Mismatch repair (MMR) (spike00009)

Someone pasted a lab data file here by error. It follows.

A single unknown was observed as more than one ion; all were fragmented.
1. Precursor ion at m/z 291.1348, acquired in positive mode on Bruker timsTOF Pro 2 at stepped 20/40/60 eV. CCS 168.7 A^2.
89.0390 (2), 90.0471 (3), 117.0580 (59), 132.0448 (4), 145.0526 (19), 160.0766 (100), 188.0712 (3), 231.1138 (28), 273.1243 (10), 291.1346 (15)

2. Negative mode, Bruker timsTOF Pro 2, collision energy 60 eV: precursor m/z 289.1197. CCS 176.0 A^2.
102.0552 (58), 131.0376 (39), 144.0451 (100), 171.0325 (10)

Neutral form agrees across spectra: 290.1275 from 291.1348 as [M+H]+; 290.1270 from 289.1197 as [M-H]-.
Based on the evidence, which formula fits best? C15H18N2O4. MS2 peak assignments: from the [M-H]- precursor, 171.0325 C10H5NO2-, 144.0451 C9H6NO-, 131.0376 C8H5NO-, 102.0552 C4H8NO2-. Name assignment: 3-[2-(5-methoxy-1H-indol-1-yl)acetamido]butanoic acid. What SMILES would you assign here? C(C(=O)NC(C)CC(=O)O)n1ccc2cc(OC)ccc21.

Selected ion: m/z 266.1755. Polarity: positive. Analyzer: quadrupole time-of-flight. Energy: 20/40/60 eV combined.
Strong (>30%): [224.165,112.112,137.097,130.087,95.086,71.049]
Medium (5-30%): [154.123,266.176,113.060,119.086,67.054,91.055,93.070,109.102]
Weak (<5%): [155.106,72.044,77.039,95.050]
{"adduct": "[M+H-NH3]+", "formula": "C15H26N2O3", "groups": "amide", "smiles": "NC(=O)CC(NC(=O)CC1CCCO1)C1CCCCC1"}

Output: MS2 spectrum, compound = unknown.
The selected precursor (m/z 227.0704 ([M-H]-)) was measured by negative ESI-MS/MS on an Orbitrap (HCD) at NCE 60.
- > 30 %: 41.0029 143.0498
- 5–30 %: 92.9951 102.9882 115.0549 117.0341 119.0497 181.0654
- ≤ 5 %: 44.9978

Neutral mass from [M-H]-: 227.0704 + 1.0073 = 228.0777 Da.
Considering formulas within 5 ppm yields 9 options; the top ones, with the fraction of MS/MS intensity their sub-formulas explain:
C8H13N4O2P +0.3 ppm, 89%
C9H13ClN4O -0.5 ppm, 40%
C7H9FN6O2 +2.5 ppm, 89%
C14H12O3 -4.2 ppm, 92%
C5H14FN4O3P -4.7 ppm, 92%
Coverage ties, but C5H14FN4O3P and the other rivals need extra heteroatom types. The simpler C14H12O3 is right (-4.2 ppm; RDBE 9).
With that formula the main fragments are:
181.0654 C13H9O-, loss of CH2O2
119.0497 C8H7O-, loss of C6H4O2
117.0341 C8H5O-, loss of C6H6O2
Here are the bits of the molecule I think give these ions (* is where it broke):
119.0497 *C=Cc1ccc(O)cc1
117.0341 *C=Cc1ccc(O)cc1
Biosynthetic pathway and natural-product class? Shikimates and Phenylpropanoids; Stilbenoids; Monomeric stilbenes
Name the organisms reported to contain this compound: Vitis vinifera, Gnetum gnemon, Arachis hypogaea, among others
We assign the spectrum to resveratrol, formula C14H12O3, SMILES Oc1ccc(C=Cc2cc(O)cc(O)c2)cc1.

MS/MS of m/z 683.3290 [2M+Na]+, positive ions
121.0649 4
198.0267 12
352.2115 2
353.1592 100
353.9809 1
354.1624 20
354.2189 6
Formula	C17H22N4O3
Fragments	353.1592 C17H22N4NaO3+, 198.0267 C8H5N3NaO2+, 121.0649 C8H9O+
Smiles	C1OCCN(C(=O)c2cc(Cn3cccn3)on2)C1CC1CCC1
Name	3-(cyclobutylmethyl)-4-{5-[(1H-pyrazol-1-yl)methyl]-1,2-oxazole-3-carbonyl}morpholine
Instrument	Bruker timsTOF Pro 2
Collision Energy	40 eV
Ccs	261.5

MMR is a system for recognizing and repairing erroneous insertions/deletions loops (IDLs), and mis-incorporation of bases that can arise during DNA replication and recombination, as well as repairing some forms of DNA damage. It primarily corrects single base-pair mismatches and small misalignments IDLs, which arise during replication. The MMR is strand-specific. As the newly synthesised (daughter) strand commonly includes errors, the MMR machinery distinguishes the newly synthesised strand from the template, excising the mismatch nucleotide from the nascent strand (generally together with a stretch of nucleotides neighboring the misaligned nucleotide). The number of the excised nucleotides can be up to a kilobase away from the misalignment - the ends of Okazaki fragments or the 3?-termini of the leading strands during replication. The termini of invading strands may fulfill this role during recombination. Mismatch repair (MMR) is an essential process to maintain genome integrity MMR increases the replication fidelity by up to three orders of magnitude. In humans mismatch recognition is mediated by one of two heterodimers, composed of the MutS homologs MSH2 and MSH6 (MutS-alpha) or MSH2 and MSH3 (MutS -beta). MutS-alpha which is more abundant, is involved in the repair of base/base mismatches and single nucleotide misalignments while MutS-beta recognizes larger IDLs. Mismatch bound MutS-alpha (or MutS-beta) recruits a second heterodimer referred to as MutL-alpha which is composed of the MutL homologs MLH1 and PMS2. In humans MutL-alpha possesses endonuclease activity localised to the PMS2 subunit enabling MutL-alpha to introduce random nicks at sites spanning the mismatch. Subsequent loading of EXO1 at the 5 side of the mismatch leads to activation of its 53 exonuclease activity resulting in removal of the incorrect DNA-fragment. The remaining single-stranded gap is filled by polymerase delta and its cofactors proliferation cell nuclear antigene (PCNA) and replication factor C (RFC). The repair process is completed when the remaining nick is sealed by DNA ligase I.. The MMR can activate the cell cycle checkpoints through the ATM and ATR kjnases. The MutS-alpha complex and the MLH1 and HGMB1 proteins might be involved in additional repair processes beyond the MMR.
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